By the time I realised I was trans, I had already been in therapy for two years and was six months sober. My emotionless facade had cracked, and I was slowly learning to identify and accept my emotions. In New Mexico, I met the first nonbinary person (that I know of); in our discussions about gender I noticed that I related to them. When some friends then put me in full drag makeup, I was surprised to realise that I felt freer, more able to express myself. Realising, a little while later, that I was nonbinary, I felt an overwhelming sense of relief: suddenly, the disparate experiences and emotions throughout my life made sense. Discovering, through experimentation, that my pronouns were she/her/hers helped put me back in touch with the emotions that I had felt as an eight-year old: that it would feel more correct if I had breasts. It felt as though I was putting together a puzzle whose full image I had last seen a decade ago. Each individual piece seemed new, but putting them all together made sense, both logically and emotionally.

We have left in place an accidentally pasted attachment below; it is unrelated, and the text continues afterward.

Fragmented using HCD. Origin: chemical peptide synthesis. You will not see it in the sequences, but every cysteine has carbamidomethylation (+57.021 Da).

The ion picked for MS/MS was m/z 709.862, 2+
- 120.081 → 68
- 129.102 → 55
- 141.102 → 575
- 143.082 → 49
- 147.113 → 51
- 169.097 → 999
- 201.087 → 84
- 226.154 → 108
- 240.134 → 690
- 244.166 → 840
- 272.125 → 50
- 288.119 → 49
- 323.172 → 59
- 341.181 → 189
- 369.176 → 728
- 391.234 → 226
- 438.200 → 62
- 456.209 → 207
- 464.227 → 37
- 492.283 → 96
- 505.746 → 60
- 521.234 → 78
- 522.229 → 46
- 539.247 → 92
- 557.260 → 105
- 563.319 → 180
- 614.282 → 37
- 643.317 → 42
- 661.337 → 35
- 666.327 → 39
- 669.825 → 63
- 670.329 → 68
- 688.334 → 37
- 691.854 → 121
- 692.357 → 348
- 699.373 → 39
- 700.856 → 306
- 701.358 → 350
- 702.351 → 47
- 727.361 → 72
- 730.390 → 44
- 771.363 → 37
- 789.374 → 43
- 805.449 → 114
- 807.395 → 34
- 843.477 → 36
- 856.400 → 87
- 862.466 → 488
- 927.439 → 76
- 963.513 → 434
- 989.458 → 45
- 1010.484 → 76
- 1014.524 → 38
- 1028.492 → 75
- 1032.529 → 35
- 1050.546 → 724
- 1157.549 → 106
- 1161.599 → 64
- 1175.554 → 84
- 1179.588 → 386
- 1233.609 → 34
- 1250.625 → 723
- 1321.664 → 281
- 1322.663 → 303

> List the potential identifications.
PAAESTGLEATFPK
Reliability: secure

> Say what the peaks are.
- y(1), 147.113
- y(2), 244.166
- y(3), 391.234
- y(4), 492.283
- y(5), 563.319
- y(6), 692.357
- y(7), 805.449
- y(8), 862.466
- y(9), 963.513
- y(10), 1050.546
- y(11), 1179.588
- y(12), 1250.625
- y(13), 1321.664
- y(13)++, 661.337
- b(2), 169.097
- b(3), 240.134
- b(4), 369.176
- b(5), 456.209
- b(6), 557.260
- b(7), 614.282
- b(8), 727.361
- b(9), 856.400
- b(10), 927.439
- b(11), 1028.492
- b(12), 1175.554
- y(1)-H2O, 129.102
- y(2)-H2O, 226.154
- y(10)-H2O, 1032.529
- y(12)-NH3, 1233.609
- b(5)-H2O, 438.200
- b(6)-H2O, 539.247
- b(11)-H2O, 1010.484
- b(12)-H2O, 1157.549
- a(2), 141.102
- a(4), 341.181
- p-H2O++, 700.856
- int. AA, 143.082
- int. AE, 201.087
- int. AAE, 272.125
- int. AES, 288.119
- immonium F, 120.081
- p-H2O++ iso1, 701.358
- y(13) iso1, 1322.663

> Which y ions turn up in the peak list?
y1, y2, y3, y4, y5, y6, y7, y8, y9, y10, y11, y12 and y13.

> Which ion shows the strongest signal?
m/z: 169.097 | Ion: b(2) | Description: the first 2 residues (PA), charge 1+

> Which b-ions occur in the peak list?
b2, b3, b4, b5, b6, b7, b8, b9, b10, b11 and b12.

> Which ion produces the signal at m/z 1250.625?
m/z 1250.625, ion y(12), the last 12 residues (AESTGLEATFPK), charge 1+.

At the same time, this puzzle was leading to new negative emotions, many of which persist today. Some of them are doubts, fueled by transphobic media discourse: am I just making this up? My experience is so different from “real” trans people, so how can it be valid? Many of these doubts, with continued therapy over the past two years, have faded away. I am lucky to have a broad support system: without that, the ever-present transphobia in the media would surely have led me back down a path of depression, self harm, substance use, and suicidality.